A day later, Tehachapi – and particularly the Old West Ranch – again made national headlines, albeit for quite different reasons. The afternoon of the groundbreaking a fire broke out on the Old West Ranch. NPR carried the story in its morning news update the next day. Firefighters already strained by a blaze in the nearby Sequoia National Forest struggled to keep up with the inferno. Dozens of homes at Old West Ranch were lost. Despite initial worries, wind turbines were left unscathed.
The news brought a glimpse of what life was actually like at Old West Ranch, where residents lived off the grid and as self-sufficiently as possible. This fact was barely, if at all, acknowledged by media outlets that seemed to have difficulty reconciling the ultra-modern prospect of a $1.2 billion project that could power 600,000 homes with an inwardly-focused community interested in sustainability on a very small scale. While on one hand the wildfires spared a project that could begin to significantly shift energy usage in California, they ravaged an example of an older, quieter, less shiny approach to environmentalism. It was almost as if the fire itself declared that there are acceptable, and unacceptable, approaches to sustainable living – one best left in the ashes of the past, the other glimmering in the future.Read More ...
SPOKANE, Wash.—At the last minute, the Yakama Nation blocked a bid by Hawaii to ship their household garbage to a landfill that sits amid their ancestral lands in south central Washington State.
U.S. District Judge Edward F. Shea approved a temporary restraining order filed by the Yakama Nation July 29, pending a thorough environmental review and tribal consultation.
The bales of waste and rotting food were set to leave Hawaii July 30.
Photo courtesy Robert Harris, Hawaii Sierra Club.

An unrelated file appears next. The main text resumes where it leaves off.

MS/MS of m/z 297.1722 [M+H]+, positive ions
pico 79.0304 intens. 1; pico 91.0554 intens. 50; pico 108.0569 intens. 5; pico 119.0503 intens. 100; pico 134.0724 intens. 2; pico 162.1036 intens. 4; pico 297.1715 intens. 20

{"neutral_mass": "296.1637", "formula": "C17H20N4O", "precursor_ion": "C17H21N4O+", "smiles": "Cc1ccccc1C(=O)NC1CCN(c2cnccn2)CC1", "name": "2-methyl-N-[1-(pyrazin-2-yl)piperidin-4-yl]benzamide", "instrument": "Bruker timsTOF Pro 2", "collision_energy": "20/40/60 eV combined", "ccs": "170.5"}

The tribe filed lawsuit in U.S. District Court for the Eastern District of Washington against the U.S. Department of Animal and Plant Inspection Service, USDA Secretary Tom Vilsack, and APHIS Administrator Cindy Smith seeks to block the importation of the trash.Read More ...
As I fretted over what to write in my debut post for A Just West, my mind kept returning to a controversy I used to follow in my first two professional journalism jobs. At both the Pacific Coast Business Times and the Ventura County Reporter, I covered the story of truck traffic from rock aggregate mines in the Los Padres National Forest through the Ojai Valley. For those unfamiliar, Ojai is a small mountain retreat about 70 miles northwest of Los Angeles. Though the valley is famous for movie stars and private boarding schools, it's also home to hardworking families, rustic ranches, and stunning wilderness. In other words, like much of the West, it's a little bit of glitz and a little bit of grit.
When a few years ago local authorities decided to permit increased trips of trucks carrying rock aggregate (an important component in roads and other construction projects) through the valley, a coalition of environmentalists and local stakeholders complained the move would increase noise, pollution, safety risks, highway damage and other problems. Mine owners and their allies, on the other hand, insisted that the coalition itself posed the environmental danger. If the opponents got their wish, trucks destined for nearby coastal communities would have to be routed so circuitously that each truck would emit hundreds of additional pounds worth of carbon, not to mention adversely impact many more smaller, possibly less well-organized communities they'd pass through.